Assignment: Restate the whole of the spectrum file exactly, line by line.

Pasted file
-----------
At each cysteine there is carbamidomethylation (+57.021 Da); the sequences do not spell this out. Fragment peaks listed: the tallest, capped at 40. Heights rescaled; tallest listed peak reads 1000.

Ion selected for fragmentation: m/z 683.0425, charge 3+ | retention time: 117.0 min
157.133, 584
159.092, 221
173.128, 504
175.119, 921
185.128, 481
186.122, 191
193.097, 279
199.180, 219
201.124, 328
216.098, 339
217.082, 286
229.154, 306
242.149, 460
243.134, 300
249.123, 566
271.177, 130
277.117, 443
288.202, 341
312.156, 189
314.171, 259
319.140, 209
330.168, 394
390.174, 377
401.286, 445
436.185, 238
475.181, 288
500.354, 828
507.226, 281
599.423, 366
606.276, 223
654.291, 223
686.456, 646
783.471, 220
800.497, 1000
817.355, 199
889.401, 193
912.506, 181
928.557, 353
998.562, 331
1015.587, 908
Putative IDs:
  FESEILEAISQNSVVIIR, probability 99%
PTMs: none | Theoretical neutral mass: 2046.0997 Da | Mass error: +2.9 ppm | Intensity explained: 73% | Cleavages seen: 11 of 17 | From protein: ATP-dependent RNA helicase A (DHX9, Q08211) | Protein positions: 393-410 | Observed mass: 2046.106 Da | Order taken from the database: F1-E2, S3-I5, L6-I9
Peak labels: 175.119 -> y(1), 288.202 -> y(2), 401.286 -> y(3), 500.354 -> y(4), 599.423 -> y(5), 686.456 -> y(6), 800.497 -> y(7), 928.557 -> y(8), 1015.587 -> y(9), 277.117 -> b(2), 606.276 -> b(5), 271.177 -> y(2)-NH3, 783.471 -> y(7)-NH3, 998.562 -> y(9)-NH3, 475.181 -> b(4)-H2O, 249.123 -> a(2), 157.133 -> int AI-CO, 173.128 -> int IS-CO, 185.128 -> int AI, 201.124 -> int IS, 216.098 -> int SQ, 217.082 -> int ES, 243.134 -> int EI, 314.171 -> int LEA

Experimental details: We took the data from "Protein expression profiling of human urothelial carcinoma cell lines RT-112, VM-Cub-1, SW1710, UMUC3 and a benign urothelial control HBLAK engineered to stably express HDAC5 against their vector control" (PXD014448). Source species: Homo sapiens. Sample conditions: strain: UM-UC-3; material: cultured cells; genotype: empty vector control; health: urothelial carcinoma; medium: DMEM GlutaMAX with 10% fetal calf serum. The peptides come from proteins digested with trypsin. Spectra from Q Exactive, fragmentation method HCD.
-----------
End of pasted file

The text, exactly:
At each cysteine there is carbamidomethylation (+57.021 Da); the sequences do not spell this out. Fragment peaks listed: the tallest, capped at 40. Heights rescaled; tallest listed peak reads 1000.

Ion selected for fragmentation: m/z 683.0425, charge 3+ | retention time: 117.0 min
157.133, 584
159.092, 221
173.128, 504
175.119, 921
185.128, 481
186.122, 191
193.097, 279
199.180, 219
201.124, 328
216.098, 339
217.082, 286
229.154, 306
242.149, 460
243.134, 300
249.123, 566
271.177, 130
277.117, 443
288.202, 341
312.156, 189
314.171, 259
319.140, 209
330.168, 394
390.174, 377
401.286, 445
436.185, 238
475.181, 288
500.354, 828
507.226, 281
599.423, 366
606.276, 223
654.291, 223
686.456, 646
783.471, 220
800.497, 1000
817.355, 199
889.401, 193
912.506, 181
928.557, 353
998.562, 331
1015.587, 908
Putative IDs:
  FESEILEAISQNSVVIIR, probability 99%
PTMs: none | Theoretical neutral mass: 2046.0997 Da | Mass error: +2.9 ppm | Intensity explained: 73% | Cleavages seen: 11 of 17 | From protein: ATP-dependent RNA helicase A (DHX9, Q08211) | Protein positions: 393-410 | Observed mass: 2046.106 Da | Order taken from the database: F1-E2, S3-I5, L6-I9
Peak labels: 175.119 -> y(1), 288.202 -> y(2), 401.286 -> y(3), 500.354 -> y(4), 599.423 -> y(5), 686.456 -> y(6), 800.497 -> y(7), 928.557 -> y(8), 1015.587 -> y(9), 277.117 -> b(2), 606.276 -> b(5), 271.177 -> y(2)-NH3, 783.471 -> y(7)-NH3, 998.562 -> y(9)-NH3, 475.181 -> b(4)-H2O, 249.123 -> a(2), 157.133 -> int AI-CO, 173.128 -> int IS-CO, 185.128 -> int AI, 201.124 -> int IS, 216.098 -> int SQ, 217.082 -> int ES, 243.134 -> int EI, 314.171 -> int LEA

Experimental details: We took the data from "Protein expression profiling of human urothelial carcinoma cell lines RT-112, VM-Cub-1, SW1710, UMUC3 and a benign urothelial control HBLAK engineered to stably express HDAC5 against their vector control" (PXD014448). Source species: Homo sapiens. Sample conditions: strain: UM-UC-3; material: cultured cells; genotype: empty vector control; health: urothelial carcinoma; medium: DMEM GlutaMAX with 10% fetal calf serum. The peptides come from proteins digested with trypsin. Spectra from Q Exactive, fragmentation method HCD.